A Focus on Chlorine Dioxide: The Promising Food Preservative
Department of Biological Sciences, Clemson University, Clemson, SC 29634, USA
- *Corresponding Author:
- Zhao Chen
Department of Biological Sciences, Clemson University
Clemson, SC 29634, USA
E-mail: [email protected]
Received date: February 20, 2017; Accepted date: February 21, 2017; Published date: February 27, 2017
Citation: Chen Z (2017) A Focus on Chlorine Dioxide: The Promising Food Preservative. J Exp Food Chem 3:e107. doi: 10.4172/2472-0542.1000e107
Copyright: © 22017 Chen Z. This is an open-access article distributed under the terms of the Creative Commons Attribution License, which permits unrestricted use, distribution, and reproduction in any medium, provided the original author and source are credited.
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Chlorine dioxide (ClO2) is an unstable green-yellowish gas with an
irritating odor . In water, ClO2 exists as free radicals and as a
powerful oxidizing agent, it reacts easily with reducing agents. The end
products of ClO2 reactions are chloride (Cl-), chlorite (ClO-), and
chlorate (ClO3-) . Chlorine dioxide is a promising food preservative as a substitute for chlorine (Cl2) because unlike Cl2, it does not react
with organic matters in foods to form harmful organohalogen
byproducts . Chlorine dioxide can be used in aqueous and gaseous
phases. Studies have demonstrated that both aqueous and gaseous
ClO2 are effective sanitizing agents which can inactivate a broad
spectrum of microorganisms, such as bacteria, fungi, viruses, protozoa,
and algae .
The US Environmental Protection Agency (EPA) has approved the
use of ClO2 as a disinfectant for potable water with a monitoring
requirement of 1 ppm ClO- in the treated water . The US Food and
Drug Administration (FDA) has also allowed the use of ClO2 as a
bactericidal agent in poultry processing water at a level of 3 ppm
residual ClO2 . Meanwhile, aqueous ClO2 has been approved by the
US FDA for sanitizing fruits and vegetables at concentrations not
exceeding 3 ppm residual ClO2 .
Studies have proved the effectiveness of ClO2 treatment on
prolonging the shelf-life and maintaining the storage quality of a wide
variety of foods. Chlorine dioxide has been reported to inhibit the
activities of some browning-related enzymes to retain the stability of
foods. It has been found to be able to inhibit polyphenol oxidase (PPO)
activity in Golden Delicious apple , lotus root , and asparagus
lettuce , and peroxidase (POD) activity in asparagus lettuce .
However, there are some conflicts among findings of different authors.
Browning caused by ClO2 treatment has also been observed in various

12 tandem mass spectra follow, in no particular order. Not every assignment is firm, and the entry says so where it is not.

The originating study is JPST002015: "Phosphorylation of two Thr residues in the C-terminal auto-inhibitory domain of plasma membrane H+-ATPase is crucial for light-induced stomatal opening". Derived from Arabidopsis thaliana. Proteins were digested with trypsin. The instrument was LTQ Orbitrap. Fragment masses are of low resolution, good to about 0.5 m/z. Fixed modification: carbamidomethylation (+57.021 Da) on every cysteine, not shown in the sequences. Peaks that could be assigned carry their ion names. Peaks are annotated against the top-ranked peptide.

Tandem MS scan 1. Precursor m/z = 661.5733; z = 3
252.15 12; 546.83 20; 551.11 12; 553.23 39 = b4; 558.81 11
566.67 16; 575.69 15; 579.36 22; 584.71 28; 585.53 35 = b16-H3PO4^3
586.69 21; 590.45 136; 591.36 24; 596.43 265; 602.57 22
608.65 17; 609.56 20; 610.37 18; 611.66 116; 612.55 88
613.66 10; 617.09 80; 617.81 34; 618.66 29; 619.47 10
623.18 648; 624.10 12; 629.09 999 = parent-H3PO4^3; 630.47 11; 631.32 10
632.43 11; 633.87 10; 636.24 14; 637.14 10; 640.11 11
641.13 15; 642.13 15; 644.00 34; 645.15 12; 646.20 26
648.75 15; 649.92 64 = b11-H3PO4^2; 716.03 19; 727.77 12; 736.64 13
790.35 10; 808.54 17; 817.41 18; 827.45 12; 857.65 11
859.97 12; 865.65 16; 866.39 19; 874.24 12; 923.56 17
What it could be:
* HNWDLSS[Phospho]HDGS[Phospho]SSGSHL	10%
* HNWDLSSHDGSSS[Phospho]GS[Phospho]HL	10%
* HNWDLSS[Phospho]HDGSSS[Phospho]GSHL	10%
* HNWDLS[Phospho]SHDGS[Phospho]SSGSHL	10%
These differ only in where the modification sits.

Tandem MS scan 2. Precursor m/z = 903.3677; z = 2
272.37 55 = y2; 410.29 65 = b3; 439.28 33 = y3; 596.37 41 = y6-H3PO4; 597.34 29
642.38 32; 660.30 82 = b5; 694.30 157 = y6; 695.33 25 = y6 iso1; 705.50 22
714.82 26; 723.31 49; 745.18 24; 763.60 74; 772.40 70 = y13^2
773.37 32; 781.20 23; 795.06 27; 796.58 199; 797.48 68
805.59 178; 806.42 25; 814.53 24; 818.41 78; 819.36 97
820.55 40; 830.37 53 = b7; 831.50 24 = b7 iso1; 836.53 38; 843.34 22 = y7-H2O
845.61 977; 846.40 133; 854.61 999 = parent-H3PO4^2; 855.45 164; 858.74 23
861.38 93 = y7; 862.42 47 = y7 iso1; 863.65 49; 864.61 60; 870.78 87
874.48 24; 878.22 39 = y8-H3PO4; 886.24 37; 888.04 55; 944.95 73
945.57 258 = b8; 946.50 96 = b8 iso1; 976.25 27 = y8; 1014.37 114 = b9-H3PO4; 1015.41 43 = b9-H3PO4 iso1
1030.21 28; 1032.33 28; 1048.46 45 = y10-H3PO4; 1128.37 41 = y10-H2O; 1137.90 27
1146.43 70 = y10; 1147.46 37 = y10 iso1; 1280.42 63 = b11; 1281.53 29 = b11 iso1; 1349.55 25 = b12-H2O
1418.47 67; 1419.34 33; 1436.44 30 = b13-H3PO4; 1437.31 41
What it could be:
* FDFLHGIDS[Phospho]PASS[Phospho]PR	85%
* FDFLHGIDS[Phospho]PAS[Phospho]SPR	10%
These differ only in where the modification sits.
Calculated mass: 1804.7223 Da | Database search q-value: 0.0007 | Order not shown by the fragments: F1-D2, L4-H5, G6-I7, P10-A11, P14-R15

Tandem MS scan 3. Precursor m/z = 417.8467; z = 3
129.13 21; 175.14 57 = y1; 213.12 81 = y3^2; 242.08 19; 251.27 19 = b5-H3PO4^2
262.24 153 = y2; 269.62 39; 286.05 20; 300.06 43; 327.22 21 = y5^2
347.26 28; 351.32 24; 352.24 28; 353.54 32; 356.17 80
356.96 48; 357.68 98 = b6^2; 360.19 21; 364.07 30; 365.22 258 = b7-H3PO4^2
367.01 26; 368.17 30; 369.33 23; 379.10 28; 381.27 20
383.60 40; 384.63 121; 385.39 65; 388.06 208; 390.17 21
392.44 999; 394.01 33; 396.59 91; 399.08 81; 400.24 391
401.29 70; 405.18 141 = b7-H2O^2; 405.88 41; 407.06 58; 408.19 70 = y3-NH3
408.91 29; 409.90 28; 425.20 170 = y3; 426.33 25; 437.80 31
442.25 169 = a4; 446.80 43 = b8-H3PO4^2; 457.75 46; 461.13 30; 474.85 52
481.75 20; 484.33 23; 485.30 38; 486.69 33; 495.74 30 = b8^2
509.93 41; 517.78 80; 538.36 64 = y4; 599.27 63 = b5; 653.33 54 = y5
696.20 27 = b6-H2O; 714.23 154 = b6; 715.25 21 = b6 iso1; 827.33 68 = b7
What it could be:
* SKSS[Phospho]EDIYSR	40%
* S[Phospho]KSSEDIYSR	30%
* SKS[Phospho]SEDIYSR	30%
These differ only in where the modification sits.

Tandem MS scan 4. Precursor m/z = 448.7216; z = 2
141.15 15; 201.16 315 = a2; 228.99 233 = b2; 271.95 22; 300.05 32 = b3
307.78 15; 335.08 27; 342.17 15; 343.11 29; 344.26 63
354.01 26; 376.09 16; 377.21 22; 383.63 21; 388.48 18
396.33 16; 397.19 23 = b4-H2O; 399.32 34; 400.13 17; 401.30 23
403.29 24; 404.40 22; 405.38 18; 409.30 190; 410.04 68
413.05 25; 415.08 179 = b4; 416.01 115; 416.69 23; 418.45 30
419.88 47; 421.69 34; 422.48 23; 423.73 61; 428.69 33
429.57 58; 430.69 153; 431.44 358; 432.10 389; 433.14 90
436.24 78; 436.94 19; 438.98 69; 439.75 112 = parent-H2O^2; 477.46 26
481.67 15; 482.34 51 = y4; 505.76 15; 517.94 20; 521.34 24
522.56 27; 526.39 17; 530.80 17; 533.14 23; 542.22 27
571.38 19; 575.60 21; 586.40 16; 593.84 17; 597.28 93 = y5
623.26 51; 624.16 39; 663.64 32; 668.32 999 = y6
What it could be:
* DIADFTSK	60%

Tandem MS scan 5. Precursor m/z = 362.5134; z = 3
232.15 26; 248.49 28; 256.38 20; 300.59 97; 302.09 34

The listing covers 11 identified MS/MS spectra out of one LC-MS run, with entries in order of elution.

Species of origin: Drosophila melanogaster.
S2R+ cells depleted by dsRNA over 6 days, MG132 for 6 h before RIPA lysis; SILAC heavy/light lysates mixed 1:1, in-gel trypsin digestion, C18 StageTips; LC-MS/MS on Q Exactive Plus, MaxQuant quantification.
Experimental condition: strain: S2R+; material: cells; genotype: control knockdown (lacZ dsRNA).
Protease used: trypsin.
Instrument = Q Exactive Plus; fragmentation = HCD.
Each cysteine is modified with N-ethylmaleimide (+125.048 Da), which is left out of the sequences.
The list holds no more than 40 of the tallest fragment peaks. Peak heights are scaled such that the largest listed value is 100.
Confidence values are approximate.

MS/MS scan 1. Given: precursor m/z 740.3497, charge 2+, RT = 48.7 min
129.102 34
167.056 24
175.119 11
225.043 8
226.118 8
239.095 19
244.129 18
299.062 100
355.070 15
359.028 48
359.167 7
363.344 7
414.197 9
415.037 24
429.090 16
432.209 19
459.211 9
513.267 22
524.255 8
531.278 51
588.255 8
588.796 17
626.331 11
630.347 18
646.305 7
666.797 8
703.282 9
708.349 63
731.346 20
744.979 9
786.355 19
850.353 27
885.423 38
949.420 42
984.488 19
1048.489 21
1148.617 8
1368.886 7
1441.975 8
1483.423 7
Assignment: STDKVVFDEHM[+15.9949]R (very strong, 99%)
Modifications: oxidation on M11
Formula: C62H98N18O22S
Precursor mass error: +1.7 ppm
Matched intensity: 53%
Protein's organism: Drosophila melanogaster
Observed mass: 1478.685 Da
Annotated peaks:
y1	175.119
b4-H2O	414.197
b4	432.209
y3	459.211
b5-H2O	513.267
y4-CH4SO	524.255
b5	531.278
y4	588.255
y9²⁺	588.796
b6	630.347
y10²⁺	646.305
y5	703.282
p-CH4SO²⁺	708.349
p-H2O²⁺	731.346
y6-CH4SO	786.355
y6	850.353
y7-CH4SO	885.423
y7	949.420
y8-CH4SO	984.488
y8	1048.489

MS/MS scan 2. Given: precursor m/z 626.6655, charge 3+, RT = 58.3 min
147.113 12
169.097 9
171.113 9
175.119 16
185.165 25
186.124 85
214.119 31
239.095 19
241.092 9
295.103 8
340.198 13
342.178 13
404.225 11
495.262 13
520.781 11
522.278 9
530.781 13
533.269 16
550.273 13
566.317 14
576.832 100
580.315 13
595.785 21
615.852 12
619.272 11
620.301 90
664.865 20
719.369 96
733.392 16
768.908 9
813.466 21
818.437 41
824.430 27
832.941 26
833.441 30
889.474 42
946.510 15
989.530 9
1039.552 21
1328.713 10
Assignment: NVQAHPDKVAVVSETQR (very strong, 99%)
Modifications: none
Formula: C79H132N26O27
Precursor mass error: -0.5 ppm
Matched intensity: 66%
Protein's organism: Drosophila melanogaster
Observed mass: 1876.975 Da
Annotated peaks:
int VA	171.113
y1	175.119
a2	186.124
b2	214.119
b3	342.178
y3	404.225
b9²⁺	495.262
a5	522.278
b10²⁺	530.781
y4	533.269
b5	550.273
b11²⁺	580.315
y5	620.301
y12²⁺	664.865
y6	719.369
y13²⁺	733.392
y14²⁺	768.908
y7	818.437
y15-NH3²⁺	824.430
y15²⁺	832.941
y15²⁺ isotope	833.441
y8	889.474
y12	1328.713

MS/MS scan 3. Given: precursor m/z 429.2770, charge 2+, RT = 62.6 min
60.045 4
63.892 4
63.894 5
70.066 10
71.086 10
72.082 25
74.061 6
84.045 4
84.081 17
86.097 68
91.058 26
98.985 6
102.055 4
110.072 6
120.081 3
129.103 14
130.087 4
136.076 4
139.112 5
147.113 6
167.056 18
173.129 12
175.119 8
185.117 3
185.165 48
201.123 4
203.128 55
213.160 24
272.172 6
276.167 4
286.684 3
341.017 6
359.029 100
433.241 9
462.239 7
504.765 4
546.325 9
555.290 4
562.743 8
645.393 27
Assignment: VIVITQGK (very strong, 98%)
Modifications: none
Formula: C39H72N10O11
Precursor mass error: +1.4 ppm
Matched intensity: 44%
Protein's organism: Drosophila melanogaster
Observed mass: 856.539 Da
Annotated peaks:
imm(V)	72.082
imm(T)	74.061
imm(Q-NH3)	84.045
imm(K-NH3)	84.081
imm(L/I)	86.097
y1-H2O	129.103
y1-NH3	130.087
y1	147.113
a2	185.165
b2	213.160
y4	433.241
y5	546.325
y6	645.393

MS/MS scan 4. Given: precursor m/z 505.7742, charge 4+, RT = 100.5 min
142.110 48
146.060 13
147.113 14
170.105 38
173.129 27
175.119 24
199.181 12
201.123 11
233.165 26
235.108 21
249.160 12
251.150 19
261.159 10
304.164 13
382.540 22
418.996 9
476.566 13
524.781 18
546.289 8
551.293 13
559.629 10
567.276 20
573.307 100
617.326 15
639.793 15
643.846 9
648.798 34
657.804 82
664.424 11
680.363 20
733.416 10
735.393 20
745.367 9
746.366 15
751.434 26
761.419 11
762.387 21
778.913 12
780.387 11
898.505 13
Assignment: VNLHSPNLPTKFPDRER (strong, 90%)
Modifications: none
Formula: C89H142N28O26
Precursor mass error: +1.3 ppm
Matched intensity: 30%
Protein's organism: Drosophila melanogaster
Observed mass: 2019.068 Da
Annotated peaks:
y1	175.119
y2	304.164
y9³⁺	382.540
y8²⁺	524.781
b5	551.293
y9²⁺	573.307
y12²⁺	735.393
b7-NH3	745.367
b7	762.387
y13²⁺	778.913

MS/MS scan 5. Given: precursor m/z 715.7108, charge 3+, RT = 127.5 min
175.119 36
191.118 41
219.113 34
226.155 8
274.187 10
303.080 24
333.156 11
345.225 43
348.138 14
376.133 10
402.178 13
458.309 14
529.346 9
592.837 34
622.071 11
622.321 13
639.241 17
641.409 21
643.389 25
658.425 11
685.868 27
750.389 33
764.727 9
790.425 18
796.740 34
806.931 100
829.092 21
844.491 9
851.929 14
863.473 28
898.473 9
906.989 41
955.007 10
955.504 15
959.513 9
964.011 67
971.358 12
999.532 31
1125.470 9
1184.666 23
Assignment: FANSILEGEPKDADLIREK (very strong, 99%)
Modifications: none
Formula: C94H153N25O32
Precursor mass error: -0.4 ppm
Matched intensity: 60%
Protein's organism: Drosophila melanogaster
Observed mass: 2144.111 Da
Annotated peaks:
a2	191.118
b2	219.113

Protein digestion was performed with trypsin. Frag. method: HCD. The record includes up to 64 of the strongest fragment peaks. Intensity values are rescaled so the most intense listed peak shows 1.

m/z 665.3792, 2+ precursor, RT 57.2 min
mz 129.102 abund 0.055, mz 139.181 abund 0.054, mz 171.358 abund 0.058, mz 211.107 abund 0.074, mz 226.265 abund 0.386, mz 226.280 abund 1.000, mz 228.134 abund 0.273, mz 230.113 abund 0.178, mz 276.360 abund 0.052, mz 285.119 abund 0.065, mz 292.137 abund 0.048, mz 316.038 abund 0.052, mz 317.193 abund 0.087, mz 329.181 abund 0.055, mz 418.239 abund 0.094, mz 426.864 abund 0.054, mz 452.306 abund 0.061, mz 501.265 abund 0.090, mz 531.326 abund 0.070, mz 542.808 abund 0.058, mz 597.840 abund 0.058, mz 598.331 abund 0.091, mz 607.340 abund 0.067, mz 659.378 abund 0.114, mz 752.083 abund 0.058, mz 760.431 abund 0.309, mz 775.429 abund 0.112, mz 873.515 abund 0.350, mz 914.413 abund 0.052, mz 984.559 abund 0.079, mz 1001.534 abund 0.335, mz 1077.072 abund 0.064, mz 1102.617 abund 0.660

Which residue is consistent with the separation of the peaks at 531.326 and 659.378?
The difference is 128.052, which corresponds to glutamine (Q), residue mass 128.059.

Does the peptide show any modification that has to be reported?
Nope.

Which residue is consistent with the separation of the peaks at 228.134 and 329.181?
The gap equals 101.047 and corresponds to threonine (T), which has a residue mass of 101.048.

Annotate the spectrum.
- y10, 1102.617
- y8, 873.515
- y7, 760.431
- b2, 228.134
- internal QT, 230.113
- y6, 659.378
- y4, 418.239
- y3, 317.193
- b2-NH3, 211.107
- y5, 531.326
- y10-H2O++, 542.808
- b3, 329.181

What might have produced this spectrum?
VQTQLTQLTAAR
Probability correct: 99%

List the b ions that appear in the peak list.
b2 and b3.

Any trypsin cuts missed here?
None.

foods, including shredded lettuce, peach, and apple [11-14]. To inhibit
the browning of white cabbage, Gómez-López et al.  applied
cysteine solution prior to ClO2 treatment.
Chlorine dioxide can possibly react with carbohydrates, lipids, and
proteins in foods . It is also known that ClO2 can react with
phenols . As some phytochemicals in foods are categorized as
phenolic compounds, ClO2 is supposed to have an impact on these
compounds. Similarly, since ClO2 is a strong oxidant, some reducing
components as human nutrients (e.g. ascorbic acid) in foods could be
readily oxidized. However, published scientific literatures have shown
limited negative effect of ClO2 on these nutrients in various foods, such
as salmon, red grouper, green bell pepper, iceberg lettuce, white
cabbage, plum, and mulberry [18-23].
Several authors have reported the bleaching or white blushing in
lettuce, green bell pepper, tomato, strawberry, blueberry, and mulberry
as a consequence of ClO2 treatment [12,19,24-27]. Nonetheless, sufficient evidence has demonstrated that ClO2 generally has no
deleterious effect on the sensory quality of foods .
Studies have been carried out to investigate the levels of chemical
residues in foods after ClO2 treatment. The application of aqueous
ClO2 followed by a water rinse did not leave any residues of ClO2,
ClO-, or ClO3- in mulberry . For ClO2 in gaseous phase, Tsai et al.
 could not detect residues of ClO2, ClO-, or ClO3- in potatoes
stored with ClO2 gas. Trinetta et al.  also reported that after ClO2 gas treatment, there was minimal to no detectable chemical residues in
selected fruits and vegetables. In the study of Kim et al. , low levels
of ClO3- were detected in ClO2-treated sea scallop, mahimahi, and
shrimp, which is not expected to pose any health risks to consumers
after its conversion to Cl- during cooking. And ClO- residue was not
found in any of the ClO2-treated seafoods.
Regarding toxicity, ClO2 is not classified as a carcinogen to human
by the International Agency for Research on Cancer . No
formation of toxic chlorinated byproducts is one significant advantage
of ClO2 as food preservative over Cl2. It has been reported by López-
Gálvez et al.  that washing lettuce with 3.7 mg/L aqueous ClO2 for
30 min did not produce detectable levels (<5 mg/L) of trihalomethanes
(THMs), whereas the formation of THMs could be detected in process
water and lettuce in which sodium hypochlorite (NaClO) was applied
under some conditions.
In conclusion, as a strong oxidizing agent, ClO2 has the potential to
be an alternative to Cl2 to maintain the postharvest storage quality and
enhance the microbiological safety of foods, without posing any health risks to consumers.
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